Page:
Read the rest here: Companioning The Bereaved

The Sweetest Words: “I’m sorry for your pain. I’m listening. I’m not going anywhere.”

I first shared this post several years ago when I realized that the best thing anyone could say to me was: “I’m sorry for your pain. I’m listening. I’m not going anywhere.”

At the time it was mainly about my experience with child loss.

Now I know it’s really the best thing for any heart whenever its hurting or afraid or feeling alone.

Watching someone you love in pain is very, very hard.

And it’s natural that people want to say something or do something to try to ease the burden.

They might offer a story illustrating that it “could be worse” or rush past an expression of sorrow by changing the subject or even compliment me on “how well I am doing”.

But none of those things makes me feel better.

Read the rest here: Sweet Words

An Open Letter To My Fellow Sisters In Loss On International Bereaved Mother’s Day

Dear Mama,

I know that you never-in your wildest imagination-thought that you would need a day set aside for your broken heart and your empty arms.  

Who thinks when they learn a new life is growing inside that this same life might be cut short?  What heart is brave enough to consider the possibility? 

Yet here you are.  

I’m so, so sorry.  

But there are a few things I want you to know.  There are some important truths to remember on this broken road-truths that can help you hold onto hope and finish strong.

Read the rest here: https://thelifeididntchoose.com/2018/05/06/international-bereaved-mothers-day-an-open-letter-to-my-fellow-sisters-in-loss/

Here Are Five Practical Ways to Support a Grieving Parent


It’s oh, so hard to know what to do when you are watching a heart break.

You want to reach out and make it better, make the pain go away, make a difference.  But it seems like nothing you can do will matter much in the face of such a huge loss.

While it’s true that you cannot “fix”  the brokenness in a bereaved parent’s life, there are some very important and practical ways you can support them in their grief.

Read the rest here: https://thelifeididntchoose.com/2017/04/20/five-practical-ways-to-support-grieving-parent/

Start By Showing Up

Yesterday was the sixth anniversary of Dominic running ahead to Heaven. I spent a portion of the day thinking about all the people who ministered to our family in those first days and weeks.

What a difference they made!

When our hearts were full of sorrow, they helped us bear the burden. When we couldn’t think straight and make important decisions they came alongside and guided us through. When the dark closed in around us, they held our hands and held a light.

If you want to know what to do when someone you love is thrust into a life they didn’t choose, show up.

You don’t have to be perfect, you just have to be present.

This weekend another family joined the ranks of the bereaved. 

A beloved son left for heaven in a car accident.

The mama’s best friend messaged to ask what she could do to help this newly broken heart.

Read the rest here: https://thelifeididntchoose.com/2018/04/05/what-can-i-do-show-up/

Offering Space Instead of “Fixing”

The world is upside down and inside out and hearts are hurting.

Suddenly everyone knows what it’s like to be stuck in an alternate reality, hoping, hoping, hoping that one morning they will wake up and find it untrue.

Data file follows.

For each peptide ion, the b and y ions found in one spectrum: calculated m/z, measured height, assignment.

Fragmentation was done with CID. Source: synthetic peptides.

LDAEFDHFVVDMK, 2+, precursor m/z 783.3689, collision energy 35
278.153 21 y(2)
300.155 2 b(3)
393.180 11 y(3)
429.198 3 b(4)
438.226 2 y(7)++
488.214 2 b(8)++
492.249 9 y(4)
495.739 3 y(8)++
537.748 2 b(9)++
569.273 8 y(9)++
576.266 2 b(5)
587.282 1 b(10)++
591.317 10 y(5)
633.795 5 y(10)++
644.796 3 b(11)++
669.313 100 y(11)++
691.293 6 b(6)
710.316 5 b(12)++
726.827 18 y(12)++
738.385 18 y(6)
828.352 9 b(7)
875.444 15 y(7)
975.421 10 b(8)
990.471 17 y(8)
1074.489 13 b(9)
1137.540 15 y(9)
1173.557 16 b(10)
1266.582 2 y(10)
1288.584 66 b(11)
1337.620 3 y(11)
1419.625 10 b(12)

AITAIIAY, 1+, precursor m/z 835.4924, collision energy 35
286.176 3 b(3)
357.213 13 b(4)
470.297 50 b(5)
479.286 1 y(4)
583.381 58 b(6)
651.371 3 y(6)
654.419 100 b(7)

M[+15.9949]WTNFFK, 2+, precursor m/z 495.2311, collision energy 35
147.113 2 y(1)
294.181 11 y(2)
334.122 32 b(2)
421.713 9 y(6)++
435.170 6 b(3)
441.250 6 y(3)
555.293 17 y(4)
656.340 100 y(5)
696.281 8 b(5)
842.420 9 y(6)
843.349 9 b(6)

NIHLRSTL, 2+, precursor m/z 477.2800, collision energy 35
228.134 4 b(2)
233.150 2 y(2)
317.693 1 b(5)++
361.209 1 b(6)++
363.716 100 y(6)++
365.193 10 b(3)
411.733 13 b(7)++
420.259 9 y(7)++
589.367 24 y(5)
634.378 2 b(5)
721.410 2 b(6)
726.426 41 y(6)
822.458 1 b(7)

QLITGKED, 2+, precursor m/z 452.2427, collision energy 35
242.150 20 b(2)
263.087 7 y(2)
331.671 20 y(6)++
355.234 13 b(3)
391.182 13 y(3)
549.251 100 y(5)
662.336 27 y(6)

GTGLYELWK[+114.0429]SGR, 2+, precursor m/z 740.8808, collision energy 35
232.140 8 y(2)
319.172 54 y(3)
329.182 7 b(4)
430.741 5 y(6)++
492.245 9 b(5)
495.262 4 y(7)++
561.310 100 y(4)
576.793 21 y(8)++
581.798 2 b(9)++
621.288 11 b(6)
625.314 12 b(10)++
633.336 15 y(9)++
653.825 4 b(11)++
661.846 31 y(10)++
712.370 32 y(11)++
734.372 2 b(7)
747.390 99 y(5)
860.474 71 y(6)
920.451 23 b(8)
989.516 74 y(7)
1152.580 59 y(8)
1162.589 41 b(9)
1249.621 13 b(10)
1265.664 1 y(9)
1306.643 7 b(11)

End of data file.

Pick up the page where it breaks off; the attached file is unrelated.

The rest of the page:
When the sun rises day after day after day and nothing changes, it’s oh, so easy to give up hope. And when unhelpful words are tossed at fragile hearts it adds to the burden.

What I say and how I say it (especially NOW) makes a difference. It can be the difference between going on or letting go.

❤ Melanie

I didn’t realize until I was the person who needed comforting how unhelpful and sometimes painful my own past comments were to my suffering friends and family.

There are many important and necessary conversations going on right now about how we talk to and talk about our fellow humans.  I’m thankful folks are learning that words are rarely (ever?) neutral.

They build up or tear down. 

And we are responsible for them.

Read the rest here: https://thelifeididntchoose.com/2019/04/01/instead-of-fixing-offer-space-to-share/

Oh, To Be Understood! What a Blessing.

Today I’ll toss all the random bits and pieces I’ve assembled for this weekend’s retreat into my car and drive away.

I’m always a little nervous until I’m far enough down the road that turning back isn’t a realistic option.

Even though this is the third retreat in the same place with some of the same moms (plus some new ones) I always fret over whether or not the message God gave me is the one that will bless their hearts.

But I have to trust in this as in all things and keep moving.

One thing that is always, always, always a blessing-Every. Single. Time.-is the compassionate companionship of women who, like me, know what it is to bury a child.

I try to encourage every heart that might even think about joining us with this: you can be yourself.

No mask*No filter*No worrying about whether or not your tears will upset the person next to you*No wondering if your questions or queries or doubts will be considered a failure of faith*No need to hide the ugly truth that child loss is awful and time does NOT heal all wounds.

There’s nothing magical about this retreat or these moms.

It’s simply a shared experience, a shared commitment to transparency and a shared trust in the Word of God that makes our time together fruitful, strengthening and restorative.

So if you have an opportunity to join or create a small group in your neck of the woods, centered on the truth of who God is, founded on the principle of transparent sharing and committed to creating a safe space where masks are unnecessary-go for it!

You will never be sorry you did.